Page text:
All in all this movie was amazing to me on several levels.  Specifically the character of Arthur was heroic in a way that very few characters in movies or novels are, a quiet courage that seeks to create strong principles and stick to them.  The story that was told is an old one, but it is a strong one and the idea that the ideals of Camelot exist as long as the stories are told is a profound one.  I have a bit of a hard time putting into words how incredible some of Arthur’s ideas were and how difficult those around him found them to comprehend, but suffice to say the movie is worth watching and its moral elements are worth analyzing.  

Dungeons & Dragons Campaign Log #14

October 9, 2013

This post is going to be fairly short, as it is sort of late and I actually have to wake up tomorrow at a specific time.  

I’m going to talk about a few things that I forgot about that had happened earlier in the campaign.  

One thing of interest was something that happened just after the changeling character returned.  As it turned out there had been a whole side adventure that he and I had planned to play out that never happened, and his character had lost all his memories and stuff, but anyways, around that time, the level disparity between various characters began to get pretty large, so I took a kind of obscure trick out of the Dungeon Master’s Guide and had them encounter a portal to the dimension of frogs.  Frogs are the lowest challenge rating opponent in the Monster Manuel, in fact they have no damaging attacks.  As it turns out, there is a rule that players no longer receive experience from fights once they are 7 levels higher than the creature they are fighting.  Basically I gave them infinite frogs to fight, which brought them all up to level eight with no risk.  Eventually the portal to the frog dimension started to close, so naturally some of the players tried to jump into the closing portal.  The only one of them to succeed was the Elf’s animal companion, a badger.  Said badger was now lost forever in the dimension of frogs and canonically it later became a god, which the players tried to summon on a few different occasions.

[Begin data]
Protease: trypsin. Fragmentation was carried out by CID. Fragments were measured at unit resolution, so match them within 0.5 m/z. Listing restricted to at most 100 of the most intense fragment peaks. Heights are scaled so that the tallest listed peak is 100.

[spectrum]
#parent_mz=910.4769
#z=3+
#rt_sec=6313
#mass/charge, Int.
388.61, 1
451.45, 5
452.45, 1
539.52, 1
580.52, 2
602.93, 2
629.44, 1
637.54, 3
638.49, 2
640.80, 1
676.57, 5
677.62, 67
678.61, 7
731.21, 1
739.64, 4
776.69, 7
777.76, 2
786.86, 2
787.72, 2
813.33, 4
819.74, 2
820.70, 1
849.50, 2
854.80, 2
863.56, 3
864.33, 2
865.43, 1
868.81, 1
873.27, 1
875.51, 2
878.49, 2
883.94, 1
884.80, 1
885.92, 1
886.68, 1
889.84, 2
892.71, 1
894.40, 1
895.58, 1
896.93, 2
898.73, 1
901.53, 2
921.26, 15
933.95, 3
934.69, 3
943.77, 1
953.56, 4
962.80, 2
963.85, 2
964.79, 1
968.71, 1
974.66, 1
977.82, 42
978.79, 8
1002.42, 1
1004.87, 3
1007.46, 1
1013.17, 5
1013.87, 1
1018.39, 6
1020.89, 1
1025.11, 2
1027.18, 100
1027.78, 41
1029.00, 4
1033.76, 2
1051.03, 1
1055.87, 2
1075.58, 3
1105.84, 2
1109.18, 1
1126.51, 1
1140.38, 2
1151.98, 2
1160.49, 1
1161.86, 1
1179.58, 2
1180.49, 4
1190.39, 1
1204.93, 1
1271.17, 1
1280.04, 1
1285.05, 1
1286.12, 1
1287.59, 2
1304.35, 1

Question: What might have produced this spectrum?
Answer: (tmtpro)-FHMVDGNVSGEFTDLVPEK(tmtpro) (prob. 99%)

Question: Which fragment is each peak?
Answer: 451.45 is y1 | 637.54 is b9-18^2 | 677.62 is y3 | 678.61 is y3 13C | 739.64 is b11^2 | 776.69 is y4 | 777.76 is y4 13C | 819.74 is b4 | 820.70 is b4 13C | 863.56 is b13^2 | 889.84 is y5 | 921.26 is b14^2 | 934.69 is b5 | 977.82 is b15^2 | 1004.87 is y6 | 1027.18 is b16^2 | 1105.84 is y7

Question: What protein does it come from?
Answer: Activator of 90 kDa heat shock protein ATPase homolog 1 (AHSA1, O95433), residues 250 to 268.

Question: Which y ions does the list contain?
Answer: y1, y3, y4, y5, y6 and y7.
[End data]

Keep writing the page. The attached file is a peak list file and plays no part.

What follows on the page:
Going back to where I had left off in the story, the character of the young child possessed by a demon is worth his own little bio.

Greg:  A nine year old child who was the son of the captain of an airship that the party attacked.  Detected as evil when the paladin randomly detected evil on all of the captured folks.  Turned out to have sacrificed his sister in a well in order to gain demonic powers.  Would be played by a few different players who only played for a session or two.  His father had told him to wait until he was older and then betray the party by killing there kids or something.  Would become the nemesis of Amarakus, though this was a bit of a one sided hatred, with Greg never really disliking Amarakus all that much.